While Italy, on behalf of the European Union, supported the recommendations of the Joint Inspection Unit for fostering integration of services for the United Nations Industrial Development Organization (UNIDO), the International Atomic Energy Agency (IAEA), the Comprehensive Nuclear-Test-Ban Treaty and the United Nations Vienna Office, the United States did not think a convincing case had yet been made for the establishment of a single common services unit in Vienna.

    Also this morning, numerous speakers addressed requests for exemption under Article 19 from 10 Member States -- Burundi, the Central African Republic, the Comoros, Georgia, Guinea-Bissau, the Republic of Moldova, Sao Tome and Principe, Somalia, Tajikistan and Niger.  A consensus began to emerge that, given extraordinary difficulties faced by those countries, they should be allowed to vote in the General Assembly until June 2004.

    [According to Article 19, if a Member State falls behind in the payment of its dues by an amount equal to its assessments for the two most recent years, it will lose its right to vote in the General Assembly, unless the Assembly decides that non-payment is a consequence of factors beyond its control.]

    Also addressing the Committee this morning were representatives of Canada, (also for Australia and New Zealand), Niger, Morocco, on behalf of the Group of 77 and China, New Zealand (also for Australia and Canada), Nepal, Pakistan, Botswana, on behalf of the African Group, South Africa, Cuba, Venezuela, Saudi Arabia, Nigeria, Syria, Guinea, Argentina, Bangladesh, Libya, Uruguay, Trinidad and Tobago and Japan.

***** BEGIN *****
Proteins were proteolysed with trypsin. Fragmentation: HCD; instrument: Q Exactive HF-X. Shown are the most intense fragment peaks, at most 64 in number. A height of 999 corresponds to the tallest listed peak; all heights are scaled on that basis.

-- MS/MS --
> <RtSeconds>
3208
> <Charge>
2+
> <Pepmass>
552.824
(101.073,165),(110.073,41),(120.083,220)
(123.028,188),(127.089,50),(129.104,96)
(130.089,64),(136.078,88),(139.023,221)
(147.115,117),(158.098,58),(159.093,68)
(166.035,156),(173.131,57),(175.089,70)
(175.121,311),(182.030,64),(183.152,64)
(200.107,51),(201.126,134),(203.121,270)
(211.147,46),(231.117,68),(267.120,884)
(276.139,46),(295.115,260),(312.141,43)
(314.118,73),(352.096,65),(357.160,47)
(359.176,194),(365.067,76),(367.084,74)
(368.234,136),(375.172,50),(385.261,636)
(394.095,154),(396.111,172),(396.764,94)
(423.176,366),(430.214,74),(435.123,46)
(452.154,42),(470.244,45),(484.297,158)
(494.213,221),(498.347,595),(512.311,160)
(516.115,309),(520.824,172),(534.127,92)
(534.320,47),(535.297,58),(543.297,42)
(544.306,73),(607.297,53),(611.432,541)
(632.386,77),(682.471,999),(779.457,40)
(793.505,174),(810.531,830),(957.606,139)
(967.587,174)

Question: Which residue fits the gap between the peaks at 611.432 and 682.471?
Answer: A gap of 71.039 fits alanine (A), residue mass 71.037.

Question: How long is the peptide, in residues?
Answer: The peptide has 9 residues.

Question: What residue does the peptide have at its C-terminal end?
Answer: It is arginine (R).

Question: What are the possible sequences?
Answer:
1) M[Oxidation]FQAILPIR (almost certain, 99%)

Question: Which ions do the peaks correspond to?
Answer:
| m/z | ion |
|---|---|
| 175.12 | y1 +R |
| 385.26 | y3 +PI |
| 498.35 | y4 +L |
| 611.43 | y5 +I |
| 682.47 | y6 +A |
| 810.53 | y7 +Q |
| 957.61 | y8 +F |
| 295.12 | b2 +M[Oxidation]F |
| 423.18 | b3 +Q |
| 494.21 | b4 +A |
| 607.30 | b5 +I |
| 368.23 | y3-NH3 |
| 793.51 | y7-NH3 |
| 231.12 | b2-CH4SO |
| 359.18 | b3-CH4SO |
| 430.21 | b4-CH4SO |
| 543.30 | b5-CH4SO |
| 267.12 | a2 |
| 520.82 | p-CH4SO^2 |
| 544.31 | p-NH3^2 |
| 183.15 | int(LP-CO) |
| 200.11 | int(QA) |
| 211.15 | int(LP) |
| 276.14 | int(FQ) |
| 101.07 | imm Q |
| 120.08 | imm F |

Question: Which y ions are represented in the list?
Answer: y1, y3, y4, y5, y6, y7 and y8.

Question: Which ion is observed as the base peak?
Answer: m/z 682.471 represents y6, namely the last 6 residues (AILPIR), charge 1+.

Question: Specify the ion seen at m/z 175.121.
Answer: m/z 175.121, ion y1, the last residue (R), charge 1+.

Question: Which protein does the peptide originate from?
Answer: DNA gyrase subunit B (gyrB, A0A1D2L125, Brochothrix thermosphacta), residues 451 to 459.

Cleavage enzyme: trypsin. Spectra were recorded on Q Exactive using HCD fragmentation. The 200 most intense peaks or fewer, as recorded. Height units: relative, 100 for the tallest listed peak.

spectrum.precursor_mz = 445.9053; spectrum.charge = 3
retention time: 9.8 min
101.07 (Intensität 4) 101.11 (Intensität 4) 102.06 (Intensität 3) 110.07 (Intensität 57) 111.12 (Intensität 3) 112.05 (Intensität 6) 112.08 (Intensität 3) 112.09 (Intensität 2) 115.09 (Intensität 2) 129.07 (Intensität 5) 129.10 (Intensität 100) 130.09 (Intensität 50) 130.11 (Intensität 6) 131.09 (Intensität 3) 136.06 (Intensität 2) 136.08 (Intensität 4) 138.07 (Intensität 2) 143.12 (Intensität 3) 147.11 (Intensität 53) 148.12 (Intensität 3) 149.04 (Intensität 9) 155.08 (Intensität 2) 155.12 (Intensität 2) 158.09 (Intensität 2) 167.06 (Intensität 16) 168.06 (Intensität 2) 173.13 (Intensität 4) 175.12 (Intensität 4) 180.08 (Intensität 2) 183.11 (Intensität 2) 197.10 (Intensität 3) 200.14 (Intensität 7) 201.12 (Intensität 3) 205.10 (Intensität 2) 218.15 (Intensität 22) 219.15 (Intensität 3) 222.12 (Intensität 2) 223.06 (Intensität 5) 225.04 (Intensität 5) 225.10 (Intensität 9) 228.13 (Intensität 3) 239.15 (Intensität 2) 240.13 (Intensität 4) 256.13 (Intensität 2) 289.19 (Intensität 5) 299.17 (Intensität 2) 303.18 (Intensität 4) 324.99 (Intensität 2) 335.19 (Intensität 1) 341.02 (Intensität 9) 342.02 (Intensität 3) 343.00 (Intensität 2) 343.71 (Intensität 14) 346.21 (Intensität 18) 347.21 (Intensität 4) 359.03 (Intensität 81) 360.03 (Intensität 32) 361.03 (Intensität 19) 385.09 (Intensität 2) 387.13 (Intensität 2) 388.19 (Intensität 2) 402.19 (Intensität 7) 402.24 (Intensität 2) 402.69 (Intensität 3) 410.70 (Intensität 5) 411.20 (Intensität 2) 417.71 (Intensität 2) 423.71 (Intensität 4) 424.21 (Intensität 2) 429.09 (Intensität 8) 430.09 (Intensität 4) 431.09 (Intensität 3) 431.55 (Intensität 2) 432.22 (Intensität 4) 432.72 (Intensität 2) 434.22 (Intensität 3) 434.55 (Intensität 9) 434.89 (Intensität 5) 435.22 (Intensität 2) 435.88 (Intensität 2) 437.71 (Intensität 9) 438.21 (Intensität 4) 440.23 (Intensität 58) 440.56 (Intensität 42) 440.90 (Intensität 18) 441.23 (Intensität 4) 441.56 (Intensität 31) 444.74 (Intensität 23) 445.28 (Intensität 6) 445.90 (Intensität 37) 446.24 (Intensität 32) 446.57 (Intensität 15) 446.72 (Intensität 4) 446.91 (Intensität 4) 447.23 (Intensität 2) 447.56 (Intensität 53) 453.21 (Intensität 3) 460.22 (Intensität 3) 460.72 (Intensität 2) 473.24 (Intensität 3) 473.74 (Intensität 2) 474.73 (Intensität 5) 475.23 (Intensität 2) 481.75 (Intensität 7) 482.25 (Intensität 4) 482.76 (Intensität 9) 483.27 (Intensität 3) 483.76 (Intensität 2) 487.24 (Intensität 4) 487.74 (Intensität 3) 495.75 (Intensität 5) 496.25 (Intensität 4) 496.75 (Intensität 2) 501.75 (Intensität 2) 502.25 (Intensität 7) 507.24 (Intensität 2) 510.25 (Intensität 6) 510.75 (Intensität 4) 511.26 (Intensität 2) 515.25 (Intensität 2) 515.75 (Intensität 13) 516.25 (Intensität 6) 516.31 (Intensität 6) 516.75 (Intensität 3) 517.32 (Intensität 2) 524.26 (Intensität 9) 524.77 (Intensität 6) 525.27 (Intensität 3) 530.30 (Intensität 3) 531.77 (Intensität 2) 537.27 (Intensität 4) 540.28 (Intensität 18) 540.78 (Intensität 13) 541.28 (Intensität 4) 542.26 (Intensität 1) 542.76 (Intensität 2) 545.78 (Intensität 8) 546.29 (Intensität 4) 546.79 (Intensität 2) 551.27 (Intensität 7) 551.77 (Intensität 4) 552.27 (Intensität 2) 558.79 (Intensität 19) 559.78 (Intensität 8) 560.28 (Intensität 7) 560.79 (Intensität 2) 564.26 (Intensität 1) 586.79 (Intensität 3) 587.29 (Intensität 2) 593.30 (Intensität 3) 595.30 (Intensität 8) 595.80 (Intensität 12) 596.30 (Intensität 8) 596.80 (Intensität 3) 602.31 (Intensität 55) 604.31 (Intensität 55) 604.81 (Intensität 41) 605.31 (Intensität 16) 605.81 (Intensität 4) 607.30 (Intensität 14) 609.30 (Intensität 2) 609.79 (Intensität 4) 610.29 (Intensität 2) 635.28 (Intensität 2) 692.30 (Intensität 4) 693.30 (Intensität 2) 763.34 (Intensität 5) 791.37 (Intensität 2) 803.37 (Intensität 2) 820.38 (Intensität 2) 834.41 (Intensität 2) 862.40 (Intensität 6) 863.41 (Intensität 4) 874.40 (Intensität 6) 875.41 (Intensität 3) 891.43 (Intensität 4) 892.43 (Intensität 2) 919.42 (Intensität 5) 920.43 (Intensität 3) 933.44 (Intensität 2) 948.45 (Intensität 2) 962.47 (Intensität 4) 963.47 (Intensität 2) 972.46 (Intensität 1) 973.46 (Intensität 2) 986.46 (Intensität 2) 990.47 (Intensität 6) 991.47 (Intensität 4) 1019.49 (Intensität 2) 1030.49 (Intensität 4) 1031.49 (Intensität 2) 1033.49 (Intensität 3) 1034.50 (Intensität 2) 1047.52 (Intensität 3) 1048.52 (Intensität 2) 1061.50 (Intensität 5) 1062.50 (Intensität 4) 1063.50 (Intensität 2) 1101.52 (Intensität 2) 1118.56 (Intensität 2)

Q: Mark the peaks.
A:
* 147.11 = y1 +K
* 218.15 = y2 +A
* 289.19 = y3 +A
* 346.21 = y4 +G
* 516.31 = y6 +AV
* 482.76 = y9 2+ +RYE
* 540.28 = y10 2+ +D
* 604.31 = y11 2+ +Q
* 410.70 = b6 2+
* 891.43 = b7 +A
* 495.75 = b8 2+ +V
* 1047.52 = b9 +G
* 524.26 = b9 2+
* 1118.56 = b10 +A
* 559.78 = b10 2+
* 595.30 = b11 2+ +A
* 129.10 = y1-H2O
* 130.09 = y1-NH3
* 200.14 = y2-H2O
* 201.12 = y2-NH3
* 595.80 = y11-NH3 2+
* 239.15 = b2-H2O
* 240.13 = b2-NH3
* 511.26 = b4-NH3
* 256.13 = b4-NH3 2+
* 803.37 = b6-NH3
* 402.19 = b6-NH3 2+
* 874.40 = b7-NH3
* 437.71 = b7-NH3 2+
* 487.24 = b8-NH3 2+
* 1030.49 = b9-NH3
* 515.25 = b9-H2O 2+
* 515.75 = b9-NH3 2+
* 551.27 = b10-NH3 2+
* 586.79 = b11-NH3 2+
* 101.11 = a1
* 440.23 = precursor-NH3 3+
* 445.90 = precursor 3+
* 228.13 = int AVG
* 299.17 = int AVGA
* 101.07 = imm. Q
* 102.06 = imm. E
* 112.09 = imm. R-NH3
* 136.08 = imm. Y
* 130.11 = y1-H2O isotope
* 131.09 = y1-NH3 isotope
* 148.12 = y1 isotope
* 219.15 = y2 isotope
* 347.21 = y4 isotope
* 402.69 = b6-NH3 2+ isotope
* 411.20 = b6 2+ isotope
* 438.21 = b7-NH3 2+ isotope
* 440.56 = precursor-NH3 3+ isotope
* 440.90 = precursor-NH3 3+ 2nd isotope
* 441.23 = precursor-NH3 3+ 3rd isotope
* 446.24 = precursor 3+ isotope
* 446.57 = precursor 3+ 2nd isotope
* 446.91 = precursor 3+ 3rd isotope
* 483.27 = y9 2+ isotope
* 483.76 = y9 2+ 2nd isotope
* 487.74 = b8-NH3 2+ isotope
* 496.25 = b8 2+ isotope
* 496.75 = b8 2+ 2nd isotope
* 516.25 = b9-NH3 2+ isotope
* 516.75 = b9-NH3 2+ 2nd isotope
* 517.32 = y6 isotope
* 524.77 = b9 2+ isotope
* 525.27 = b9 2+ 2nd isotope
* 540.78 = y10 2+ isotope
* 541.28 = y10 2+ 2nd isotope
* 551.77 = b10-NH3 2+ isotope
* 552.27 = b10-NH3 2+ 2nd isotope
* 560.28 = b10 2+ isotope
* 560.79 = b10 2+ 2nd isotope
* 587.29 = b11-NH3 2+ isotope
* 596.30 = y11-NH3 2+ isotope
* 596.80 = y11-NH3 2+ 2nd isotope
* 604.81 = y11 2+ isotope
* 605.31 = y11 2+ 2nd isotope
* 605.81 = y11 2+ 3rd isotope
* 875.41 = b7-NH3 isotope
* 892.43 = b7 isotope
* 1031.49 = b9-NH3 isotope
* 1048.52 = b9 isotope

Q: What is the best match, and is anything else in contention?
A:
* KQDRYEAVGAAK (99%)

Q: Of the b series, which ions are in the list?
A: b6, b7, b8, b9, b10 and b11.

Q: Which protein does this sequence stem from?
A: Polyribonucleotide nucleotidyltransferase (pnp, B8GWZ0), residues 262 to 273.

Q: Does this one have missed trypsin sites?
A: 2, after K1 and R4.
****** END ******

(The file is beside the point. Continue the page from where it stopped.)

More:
The Committee will meet again at 10 a.m. on Monday, 13 October, when it will continue its discussion of items related to the scale of assessments and begin its consideration of the pattern of conferences.

    Background

    This morning the Fifth Committee (Administrative and Budgetary) was expected to continue its consideration of reports related to the review of efficiency and profitability of commercial activities of the United Nations (see press release GA/AB/3573 of 7 October for details). It was also expected to begin consideration of items related to the scale of assessment.

    Scale of Assessment

    Before the Fifth Committee was a letter dated 3 July 2003 from the President of the General Assembly addressed to the Chairman of the Fifth Committee (document A/C.5/57/39) transmitting a letter dated 27 June 2003 from the Chairman of the Committee on Contributions regarding its report on the requests for exception under Article 19 of the Charter from Burundi, the Central African Republic, the Comoros, Georgia, Guinea-Bissau, the Republic of Moldova, Sao Tome and Principe, Somalia and Tajikistan for appropriate action by the Fifth Committee.  Based on the information considered, the Committee on Contributions concluded that the failure of the aforementioned Member States to pay the minimum amount necessary to avoid the application of Article 19 was due to conditions beyond their control.  It therefore recommended that they be permitted to vote until June 2004.